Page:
The Film Music Of Erich Wolfgang Korngold / Gamba
Let me come right out and say it: this is the most important film-music recording of the year, and perhaps for many years. The stunning Main Title sequence, with its powerful, sweeping orchestral chords depicting the motion of the sea, followed by the angular, dissonant descending six-note theme for Wolf Larsen’s ship, the Ghost , explores new territory for anyone who identifies Korngold by his scores for swashbucklers ( The Sea Hawk , Captain Blood , The Adventures of Robin Hood ) or costume spectacles ( The Private Lives of Elizabeth and Essex ). The Sea Wolf (and Between Two Worlds ) is stylistically closer to his two most famous operas, Die Tote Stadt and Das Wunder der Heliane .
Based on the Jack London novel, The Sea Wolf is the story of a sophisticated but sadistic and psychotic captain who psychologically tortures three passengers he has taken aboard his ship. The score is a series of variations on the brutal theme for the “Ghost.” The music is dark and sinister throughout the film, until some light seeps in at the end after Larsen’s death. There is also a haunting and atmospheric contrasting melody for solo harmonica that Korngold later used effectively in his Third String Quartet. The huge orchestra, including piano, celesta, vibraphone, and nova chord, makes you realize how Korngold would have relished utilizing synthesizers in his orchestra. This is the premiere recording of the complete score for The Sea Wolf . In addition to emphasizing the lost art of the composer presenting his principal musical statement in a concise Main Title, the CD also includes nearly five minutes of music composed for the film’s trailer. One thinks of a trailer like that for The Nun’s Story , which is virtually choreographed to Franz Waxman’s symphonically developed music. This is something you unfortunately no longer see in the present age of temp-tracked trailers.
The substantial filler is a 16-minute concert suite that Korngold arranged from his score for The Adventures of Robin Hood . Many feel that Robin Hood is Korngold’s greatest and most original score. While I freely acknowledge its seminal importance and influence in the history of film music, I prefer to listen to any number of his scores, including Kings Row , Anthony Adverse , Between Two Worlds , Devotion , and The Sea Wolf . The technically dazzling and flamboyantly orchestrated swashbuckling and swordfight music wears a little thin after awhile. In arranging his concert suite, Korngold seems to have recognized this. The gorgeous love scene is the centerpiece, and there is more emphasis on lyrical music than the action underscores. What is missing is the dazzling “Coronation Procession,” which is the orchestral highlight of the score.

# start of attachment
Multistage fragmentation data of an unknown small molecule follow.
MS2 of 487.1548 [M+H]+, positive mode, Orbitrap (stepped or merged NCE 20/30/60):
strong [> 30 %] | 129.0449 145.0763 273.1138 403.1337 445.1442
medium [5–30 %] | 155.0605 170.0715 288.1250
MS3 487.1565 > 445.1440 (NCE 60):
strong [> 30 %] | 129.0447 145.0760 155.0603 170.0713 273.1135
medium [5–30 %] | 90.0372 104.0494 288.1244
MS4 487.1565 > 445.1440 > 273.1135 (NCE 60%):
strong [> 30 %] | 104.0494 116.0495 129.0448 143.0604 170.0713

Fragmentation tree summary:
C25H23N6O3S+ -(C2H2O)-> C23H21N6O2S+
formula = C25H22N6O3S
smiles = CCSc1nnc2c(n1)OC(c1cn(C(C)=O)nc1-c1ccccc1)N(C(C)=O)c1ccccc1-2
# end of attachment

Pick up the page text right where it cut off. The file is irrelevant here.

Rumon Gamba’s interpretation of The Sea Wolf is excellent in every conceivable way. He doesn’t stint on the angry edginess of the music, and its unique atmosphere comes through perfectly. I can pay Gamba no higher compliment than to say that he matches Charles Gerhardt’s short Suite from the RCA “Classic Film Score” series in every way except the sound. Robin Hood does not work quite as well. Some of this is due to sound that lacks the transient speed and fine inner detail necessary to project the complex but transparent orchestration. Gamba is also a little laid back in the love music, and he doesn’t have the feel for those gorgeous climactic final cadences that Gerhardt has. To get back to the sound, the CD is recorded at a very low level, but if you turn the volume sufficiently high, the music explodes with a front and center aural perspective that complements the dynamic impact of The Sea Wolf . The distant harmonica is beautifully phrased and flawlessly integrated with the orchestra. It effectively emphasizes the loneliness of the sailor’s life, especially on this ship from hell. In sum, great music, dynamic conducting, brilliant orchestral execution, and sound that works well for The Sea Wolf , but somewhat less so for the Robin Hood Suite. The album contains excellent program notes written by the composer’s biographer, Brendan G. Carroll. This is essential for Korngold aficionados, film music fans, and music-lovers everywhere. One hopes that Chandos will follow this valuable recording with the many other Korngold scores that have never had adequate complete recordings.
FANFARE: Arthur Lintgen
The Sea Wolf is one of Erich Korngold's darkest and most evocative scores. This recording includes the entire work, plus the original trailer for the film--more than an hour of music in all. Despite the claim that Korngold's scores link up perfectly when played continuously, there's still a good bit of atmospheric noodling and some clear stops and starts. This is movie music, after all, but the vast majority of the piece really does hang together on its own, and as always Korngold's handling of texture and sonority is simply amazing. The suite from Robin Hood is quite popular and no stranger to disc, but the performances here are uniformly fine and very well recorded. Indeed, the BBC Philharmonic sounds like a good Hollywood pick-up band, perhaps lacking only that last ounce of schmaltz to the string tone. I can't imagine film music buffs or Korngold fans being disappointed.
--David Hurwitz, ClassicsToday.com
Catalog Number: CHAN 10336
Composer: Erich Wolfgang Korngold
Conductor: Erich Wolfgang Korngold
Orchestra/Ensemble: BBC Philharmonic Orchestra